first_imgThe case of Gary McKinnon and the unpopular US/UK treaty dominated coverage of the extradition review in the mainstream press. So it made a pleasant change to read Joshua Rozenberg’s piece in the Gazette. While I share concerns about the treatment Mr McKinnon might face if extradited, the problems with our extradition laws do not start and end there. I do not agree with everything in the review but it did make some very positive recommendations on the European Arrest Warrant, responsible for over 1,000 extraditions from the UK last year (compared with about 10 a year to the US). If implemented, these would address some serious cases of injustice. Two years ago, for example, our client Andrew Symeou was extradited to Greece where he spent months in one of Europe’s worst prisons awaiting trial. Thankfully, Andrew was cleared when the trial finally started two years later. The review not only called for the EU to work to improve Europe’s detention regimes, but also for a power to delay extradition until the country is trial-ready. This would enable someone like Andrew to wait for trial at home, instead of being sent to languish in a foreign jail. These kinds of proposals lack the drama of ‘wholesale reform’ but they would address some real problems with our extradition laws, while allowing us to retain the kind of effective extradition system we need to tackle cross-border crime. It would be tragic if they were completely obscured by the disappointment of those who had hoped the review would back their calls to tear up the US treaty. Jago Russell, chief executive, Fair Trials International, London EC4last_img read more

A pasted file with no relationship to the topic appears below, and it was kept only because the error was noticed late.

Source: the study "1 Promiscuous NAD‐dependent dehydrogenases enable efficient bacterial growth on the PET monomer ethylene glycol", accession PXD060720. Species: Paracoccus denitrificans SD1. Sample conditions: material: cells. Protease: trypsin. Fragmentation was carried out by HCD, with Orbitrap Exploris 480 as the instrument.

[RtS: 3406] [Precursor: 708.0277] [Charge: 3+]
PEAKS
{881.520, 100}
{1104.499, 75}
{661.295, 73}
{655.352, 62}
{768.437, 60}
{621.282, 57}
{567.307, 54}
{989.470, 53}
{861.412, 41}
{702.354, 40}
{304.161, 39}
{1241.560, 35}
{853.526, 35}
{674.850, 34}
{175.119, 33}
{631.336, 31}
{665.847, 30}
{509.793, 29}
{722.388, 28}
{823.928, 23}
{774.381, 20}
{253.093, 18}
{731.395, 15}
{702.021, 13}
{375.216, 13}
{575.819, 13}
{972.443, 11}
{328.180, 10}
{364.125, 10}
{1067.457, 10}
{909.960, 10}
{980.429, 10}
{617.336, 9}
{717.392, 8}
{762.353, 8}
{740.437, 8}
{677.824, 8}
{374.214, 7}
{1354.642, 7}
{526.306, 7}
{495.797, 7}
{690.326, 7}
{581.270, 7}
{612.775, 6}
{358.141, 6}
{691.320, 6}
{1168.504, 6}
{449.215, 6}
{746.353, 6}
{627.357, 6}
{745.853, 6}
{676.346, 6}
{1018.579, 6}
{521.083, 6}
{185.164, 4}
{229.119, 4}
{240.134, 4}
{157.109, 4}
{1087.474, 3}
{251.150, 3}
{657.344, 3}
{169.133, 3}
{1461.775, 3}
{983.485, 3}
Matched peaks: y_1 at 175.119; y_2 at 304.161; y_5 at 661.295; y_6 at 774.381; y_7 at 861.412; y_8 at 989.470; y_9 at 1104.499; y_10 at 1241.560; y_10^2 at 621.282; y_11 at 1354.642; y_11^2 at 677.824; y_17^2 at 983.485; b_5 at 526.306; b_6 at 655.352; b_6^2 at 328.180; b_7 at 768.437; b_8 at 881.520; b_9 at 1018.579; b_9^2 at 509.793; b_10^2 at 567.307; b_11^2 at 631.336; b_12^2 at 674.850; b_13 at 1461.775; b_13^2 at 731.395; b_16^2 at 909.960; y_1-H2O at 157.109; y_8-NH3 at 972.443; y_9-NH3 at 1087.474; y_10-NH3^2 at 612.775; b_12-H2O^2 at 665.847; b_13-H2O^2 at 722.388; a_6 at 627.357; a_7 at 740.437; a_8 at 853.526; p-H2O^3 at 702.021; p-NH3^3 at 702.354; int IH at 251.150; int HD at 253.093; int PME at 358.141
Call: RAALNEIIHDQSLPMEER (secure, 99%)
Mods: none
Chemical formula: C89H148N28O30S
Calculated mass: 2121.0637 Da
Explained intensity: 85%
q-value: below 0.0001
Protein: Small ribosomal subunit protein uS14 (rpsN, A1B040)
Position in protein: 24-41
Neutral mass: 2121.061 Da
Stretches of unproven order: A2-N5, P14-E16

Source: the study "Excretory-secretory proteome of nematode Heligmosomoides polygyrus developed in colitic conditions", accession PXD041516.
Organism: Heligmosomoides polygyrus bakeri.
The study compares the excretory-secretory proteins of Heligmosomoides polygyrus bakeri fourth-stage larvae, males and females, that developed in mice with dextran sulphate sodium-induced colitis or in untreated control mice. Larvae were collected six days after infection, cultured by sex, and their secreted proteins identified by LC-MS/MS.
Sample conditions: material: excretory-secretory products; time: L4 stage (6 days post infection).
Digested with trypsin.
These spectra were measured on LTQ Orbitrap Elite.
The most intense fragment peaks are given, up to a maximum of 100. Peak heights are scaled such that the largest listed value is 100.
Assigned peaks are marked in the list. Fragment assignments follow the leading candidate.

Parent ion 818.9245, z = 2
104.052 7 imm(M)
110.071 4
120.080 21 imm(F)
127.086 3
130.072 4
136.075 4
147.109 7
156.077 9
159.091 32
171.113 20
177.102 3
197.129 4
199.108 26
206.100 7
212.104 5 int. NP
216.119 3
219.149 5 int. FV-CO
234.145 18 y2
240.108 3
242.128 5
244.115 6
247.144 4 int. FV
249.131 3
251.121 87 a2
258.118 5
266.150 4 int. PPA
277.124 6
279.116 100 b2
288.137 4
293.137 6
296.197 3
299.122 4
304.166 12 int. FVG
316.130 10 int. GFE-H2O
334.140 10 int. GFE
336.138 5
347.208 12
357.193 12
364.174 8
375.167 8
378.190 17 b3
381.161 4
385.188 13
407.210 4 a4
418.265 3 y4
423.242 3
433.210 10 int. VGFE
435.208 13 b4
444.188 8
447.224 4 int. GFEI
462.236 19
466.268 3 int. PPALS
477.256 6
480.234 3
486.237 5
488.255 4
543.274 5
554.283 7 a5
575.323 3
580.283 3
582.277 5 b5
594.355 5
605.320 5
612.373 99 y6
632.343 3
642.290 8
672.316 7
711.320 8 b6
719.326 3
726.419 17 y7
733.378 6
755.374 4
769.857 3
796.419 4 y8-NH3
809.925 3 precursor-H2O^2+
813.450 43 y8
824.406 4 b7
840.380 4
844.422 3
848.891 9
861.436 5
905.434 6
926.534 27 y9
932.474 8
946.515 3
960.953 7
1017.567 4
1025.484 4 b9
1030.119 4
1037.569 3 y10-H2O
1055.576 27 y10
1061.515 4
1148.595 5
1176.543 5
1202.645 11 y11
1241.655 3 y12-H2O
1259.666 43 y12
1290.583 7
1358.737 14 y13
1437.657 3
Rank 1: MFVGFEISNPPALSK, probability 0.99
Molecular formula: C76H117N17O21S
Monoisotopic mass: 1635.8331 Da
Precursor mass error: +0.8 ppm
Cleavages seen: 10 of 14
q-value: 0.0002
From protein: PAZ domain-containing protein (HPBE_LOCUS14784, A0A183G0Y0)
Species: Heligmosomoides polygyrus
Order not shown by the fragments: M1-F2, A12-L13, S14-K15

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CBS News Special Report – Remembering Ruth Bader Ginsburg

first_img Author: CBS News Do you see a typo or an error? Let us know. (CBS NEWS) CBS News Special Report – Remembering Ruth Bader Ginsburg The late Supreme Court Justice Ruth Bader Ginsburg will lie in state at the U.S. Capitol on Friday. Ginsburg, who died last week at the age of 87, is the first woman and the first Jewish person to receive this honor.In 2005, civil rights activist Rosa Parks was lain in honor at the U.S. Capitol. A distinction only ever given to three private citizens. To lie in state is reserved for public officials.The invitation-only arrival ceremony was held in Statuary Hall on Friday. Social-distancing guidelines dictate that the ceremony will only be open to a small number of invited members of Congress and Ginsburg’s family.Watch below or click here. All other members of Congress may then pay their respects.A private interment service will be held at Arlington National Cemetery next week, the Supreme Court said.Ginsburg has been lying in repose at the Supreme Court, where members of the public were invited to pay their respects. Chief Justice John Roberts spoke at a brief private ceremony Wednesday and called Ginsburg’s life “one of the many versions of the American dream.” He said the 483 majority and dissenting opinions she wrote during her 27-year tenure on the Supreme Court will “steer the court for decades.” Published: September 25, 2020 9:10 AM EDT Updated: September 25, 2020 10:59 AM EDT SHARElast_img read more